And this slide explains exactly how it does that. Now on the left-hand side, in the green, you see a healthy tissue and the red T-cells are immune cells. And these cells basically flood all our tissues and they're continuously crawling through the tissues, looking for any abnormal or damaged cells. That's called immunosurveillance. Now part of the process of a cancer becoming established involves eliminating that surveillance function, by expelling all the immune cells. And tumours do this by making a chemical called sphingosine-1-phosphate or S1P for short. And S1P has the effect of driving immune cells out of this developing tumour, to the extent that once a tumour is fully formed, it now has very high S1P levels that serve to keep those immune cells locked outside of the tumour.And what Veyonda does is that it actually blocks S1P production. It removes that S1P from the tumour. And once you do that, the immune cells rapidly flood back inside the tumour. Now this process is referred to as converting a tumour from being COLD to HOT. And with that comes the opportunity to help shift a market worth about US$30 billion a year to over what many analysts believe is a hundred or even $150 billion potential. So it's not surprising that one of the hottest goals in the pharmaceutical industry is learning how to convert tumours from COLD to HOT, in the expectation that this is the key to gating all forms of other cancer therapy working to their full potential. So again, we believe that Veyonda is the best placed candidate to achieve that goal.
And these are the four ways that we're looking to exploit this unique COLD to HOT treatment, so we're looking at something called PD-1 therapy, which is basically called immuno-oncology therapy, two forms of radiotherapy, and then one chemotherapy. Now, while all of these four programs are active, over the next two years, we're really just focusing on those first two, the so-called IONIC program and the DARRT program.
So to explain the IONIC program, this concerns the use of a new class of drug called checkpoint inhibitors. I won't bore you with the technicality of what a checkpoint inhibitor does, but it represents a major discovery about 15 years ago, about one of the ways that cancer cells can hide themselves from immune cells. Now there's three drugs that dominate this class, Keytruda®, Opdivo® and Yervoy®. Collectively these three drugs last year, sold $22 billion worth. So they're already as a class about number two in the world, in terms of their overall sales that have been generated. You really have to go and look at things like cholesterol lowering drugs as a class to get anywhere near the numbers that have been generated by these three drugs, and given the lucrative nature of this field, not surprisingly, every major pharma company in the world is actively playing in it.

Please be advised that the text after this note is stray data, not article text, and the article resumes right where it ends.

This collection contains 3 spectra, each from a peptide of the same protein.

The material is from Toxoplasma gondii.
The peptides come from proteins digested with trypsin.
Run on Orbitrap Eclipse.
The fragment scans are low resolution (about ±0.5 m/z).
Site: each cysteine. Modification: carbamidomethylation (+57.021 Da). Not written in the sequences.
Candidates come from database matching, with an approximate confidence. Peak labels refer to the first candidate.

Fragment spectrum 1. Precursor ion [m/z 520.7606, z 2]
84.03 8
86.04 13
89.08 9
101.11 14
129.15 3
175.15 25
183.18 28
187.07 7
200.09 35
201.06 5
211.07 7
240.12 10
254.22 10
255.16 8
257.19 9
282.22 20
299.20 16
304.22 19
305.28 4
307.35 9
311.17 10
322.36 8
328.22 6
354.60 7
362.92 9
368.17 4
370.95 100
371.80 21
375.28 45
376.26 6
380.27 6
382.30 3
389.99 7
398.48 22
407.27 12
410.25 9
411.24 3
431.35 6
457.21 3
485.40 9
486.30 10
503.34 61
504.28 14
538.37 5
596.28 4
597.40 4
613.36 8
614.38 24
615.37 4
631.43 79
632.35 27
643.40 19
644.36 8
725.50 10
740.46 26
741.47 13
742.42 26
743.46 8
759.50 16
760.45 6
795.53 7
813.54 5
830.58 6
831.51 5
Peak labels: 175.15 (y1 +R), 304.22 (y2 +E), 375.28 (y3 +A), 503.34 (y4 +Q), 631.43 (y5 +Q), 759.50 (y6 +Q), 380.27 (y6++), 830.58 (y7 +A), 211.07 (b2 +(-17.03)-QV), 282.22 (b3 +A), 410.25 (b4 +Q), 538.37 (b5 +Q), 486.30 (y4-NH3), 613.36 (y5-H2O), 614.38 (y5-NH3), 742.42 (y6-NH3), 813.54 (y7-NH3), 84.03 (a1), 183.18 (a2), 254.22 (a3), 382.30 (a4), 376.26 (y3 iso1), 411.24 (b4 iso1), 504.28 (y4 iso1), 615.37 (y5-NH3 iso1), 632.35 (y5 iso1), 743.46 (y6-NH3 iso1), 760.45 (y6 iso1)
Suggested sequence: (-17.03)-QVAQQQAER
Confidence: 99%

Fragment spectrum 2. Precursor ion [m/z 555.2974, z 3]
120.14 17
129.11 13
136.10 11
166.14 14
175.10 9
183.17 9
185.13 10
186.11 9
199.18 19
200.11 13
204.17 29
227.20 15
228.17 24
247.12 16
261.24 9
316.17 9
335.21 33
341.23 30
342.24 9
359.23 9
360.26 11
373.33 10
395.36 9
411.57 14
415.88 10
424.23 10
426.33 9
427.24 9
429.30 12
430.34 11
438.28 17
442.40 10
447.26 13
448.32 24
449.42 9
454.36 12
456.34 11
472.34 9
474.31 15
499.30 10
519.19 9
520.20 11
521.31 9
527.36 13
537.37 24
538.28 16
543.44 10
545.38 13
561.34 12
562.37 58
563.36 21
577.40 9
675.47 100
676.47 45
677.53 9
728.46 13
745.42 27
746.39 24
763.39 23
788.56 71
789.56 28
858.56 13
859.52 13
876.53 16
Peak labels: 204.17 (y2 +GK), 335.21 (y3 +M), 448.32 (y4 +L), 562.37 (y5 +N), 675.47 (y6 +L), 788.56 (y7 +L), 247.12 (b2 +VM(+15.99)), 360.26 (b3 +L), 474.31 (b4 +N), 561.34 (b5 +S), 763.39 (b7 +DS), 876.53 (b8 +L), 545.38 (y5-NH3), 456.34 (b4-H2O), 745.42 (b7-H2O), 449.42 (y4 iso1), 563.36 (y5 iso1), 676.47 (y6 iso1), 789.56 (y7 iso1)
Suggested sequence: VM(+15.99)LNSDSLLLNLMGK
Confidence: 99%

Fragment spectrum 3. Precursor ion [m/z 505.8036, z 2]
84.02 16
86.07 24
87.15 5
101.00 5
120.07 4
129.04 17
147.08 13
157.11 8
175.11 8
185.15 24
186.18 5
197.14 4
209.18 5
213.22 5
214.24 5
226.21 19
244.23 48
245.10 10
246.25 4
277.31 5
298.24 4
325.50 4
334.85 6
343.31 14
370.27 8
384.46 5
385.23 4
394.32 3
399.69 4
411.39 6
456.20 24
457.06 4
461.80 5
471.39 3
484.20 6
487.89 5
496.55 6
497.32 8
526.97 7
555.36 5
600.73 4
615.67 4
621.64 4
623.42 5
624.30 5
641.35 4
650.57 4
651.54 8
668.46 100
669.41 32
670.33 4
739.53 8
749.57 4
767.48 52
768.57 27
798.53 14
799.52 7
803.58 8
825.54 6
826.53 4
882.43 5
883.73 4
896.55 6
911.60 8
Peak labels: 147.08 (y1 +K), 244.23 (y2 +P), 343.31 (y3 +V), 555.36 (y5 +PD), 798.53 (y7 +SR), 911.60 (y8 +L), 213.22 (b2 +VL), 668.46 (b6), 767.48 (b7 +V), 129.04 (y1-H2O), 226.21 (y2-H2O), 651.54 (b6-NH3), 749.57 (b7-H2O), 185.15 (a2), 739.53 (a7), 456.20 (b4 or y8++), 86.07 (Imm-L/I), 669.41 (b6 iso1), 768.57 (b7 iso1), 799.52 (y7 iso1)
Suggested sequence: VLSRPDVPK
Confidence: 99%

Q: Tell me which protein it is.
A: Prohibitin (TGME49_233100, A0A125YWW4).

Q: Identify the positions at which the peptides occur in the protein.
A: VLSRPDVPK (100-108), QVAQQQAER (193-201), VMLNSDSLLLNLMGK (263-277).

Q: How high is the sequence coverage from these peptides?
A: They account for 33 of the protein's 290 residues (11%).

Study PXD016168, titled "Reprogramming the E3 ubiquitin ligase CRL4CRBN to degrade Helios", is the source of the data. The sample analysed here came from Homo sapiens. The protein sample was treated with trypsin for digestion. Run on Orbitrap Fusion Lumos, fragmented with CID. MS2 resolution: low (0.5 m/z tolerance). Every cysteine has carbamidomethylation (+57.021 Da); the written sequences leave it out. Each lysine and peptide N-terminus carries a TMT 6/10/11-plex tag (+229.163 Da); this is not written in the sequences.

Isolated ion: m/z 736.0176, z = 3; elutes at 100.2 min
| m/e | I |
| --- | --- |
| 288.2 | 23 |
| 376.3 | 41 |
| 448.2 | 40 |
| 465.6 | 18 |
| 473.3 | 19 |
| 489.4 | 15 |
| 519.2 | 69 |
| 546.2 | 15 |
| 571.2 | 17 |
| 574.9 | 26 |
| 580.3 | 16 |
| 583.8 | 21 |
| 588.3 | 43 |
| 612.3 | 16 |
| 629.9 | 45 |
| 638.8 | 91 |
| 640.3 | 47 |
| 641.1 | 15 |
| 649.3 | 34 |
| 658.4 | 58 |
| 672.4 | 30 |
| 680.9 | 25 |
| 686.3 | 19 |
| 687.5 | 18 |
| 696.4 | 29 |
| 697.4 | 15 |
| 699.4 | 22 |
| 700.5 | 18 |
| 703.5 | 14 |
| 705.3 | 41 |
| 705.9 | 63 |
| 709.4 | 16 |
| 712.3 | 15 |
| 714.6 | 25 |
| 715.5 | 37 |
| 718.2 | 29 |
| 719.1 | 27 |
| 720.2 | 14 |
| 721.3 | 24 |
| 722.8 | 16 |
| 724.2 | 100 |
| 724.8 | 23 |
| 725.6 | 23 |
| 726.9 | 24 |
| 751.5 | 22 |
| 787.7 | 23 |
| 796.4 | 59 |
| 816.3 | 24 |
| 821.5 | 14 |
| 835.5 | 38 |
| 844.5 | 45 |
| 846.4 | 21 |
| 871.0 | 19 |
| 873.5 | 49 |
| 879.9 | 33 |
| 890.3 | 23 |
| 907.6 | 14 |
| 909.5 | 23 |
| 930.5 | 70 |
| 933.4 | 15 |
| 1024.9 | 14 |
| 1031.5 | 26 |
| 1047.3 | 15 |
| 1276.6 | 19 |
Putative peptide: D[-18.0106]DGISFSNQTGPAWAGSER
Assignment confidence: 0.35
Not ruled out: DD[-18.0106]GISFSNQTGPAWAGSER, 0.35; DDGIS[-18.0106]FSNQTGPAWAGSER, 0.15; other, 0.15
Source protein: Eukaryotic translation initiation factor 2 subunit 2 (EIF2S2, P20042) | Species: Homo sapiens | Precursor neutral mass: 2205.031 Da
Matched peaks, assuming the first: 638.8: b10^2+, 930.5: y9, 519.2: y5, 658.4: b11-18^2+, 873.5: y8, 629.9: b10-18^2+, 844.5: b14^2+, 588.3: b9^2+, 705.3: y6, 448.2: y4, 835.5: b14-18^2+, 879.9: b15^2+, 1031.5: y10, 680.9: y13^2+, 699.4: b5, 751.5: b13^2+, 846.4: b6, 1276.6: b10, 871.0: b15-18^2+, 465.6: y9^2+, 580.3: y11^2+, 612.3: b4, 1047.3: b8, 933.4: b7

And as impressive as these drugs can be, unfortunately, across the broad cancer spectrum, they only work in about 5% of patients, of one in 20 patients. And the cold tumour problem is generally identified as being the major issue, that's preventing 5% becoming 50% or 70%. And what big pharma is doing is concentrating on developing the means to activate the immune system. As I said earlier, that's not a major problem. There are a number of ways you can do that. Biotech is tending to concentrate on the second part of the equation, which is finding ways to make those big pharma therapies work in more patients. And that dynamic between big pharma and biotech, is driving a lot of licensing and M &A activities, which is growing year on year. The numbers I've got here are for 2018, when there were 15 licensing deals, each over a billion US dollars in value. And I've just given two examples of the largest ones here, where Bristol Myers Squibb paid US$3.6 billion and Merck, even more, US$5.7 billion. That's not an ownership, that's a licensing deal.
So, the IONIC's number one study, IONIC-1 study, this was a Phase I/II study involving about 30 patients, although we're not limited to that number. It can be increased if the data justifies it. It's a study that's going to be conducted in three hospitals, and it'll involve two cohorts of patients. The first cohort are going to be patients who've been treated with Opdivo, but have failed to respond to it. So this is roughly somewhere between 70 and 90% of patients with cancer of the lung, or melanoma or kidney or bladder, that don't respond. Between 70 to 90% don't respond. So what we're looking to see is by introducing a combination with Veyonda, can we now get them to respond?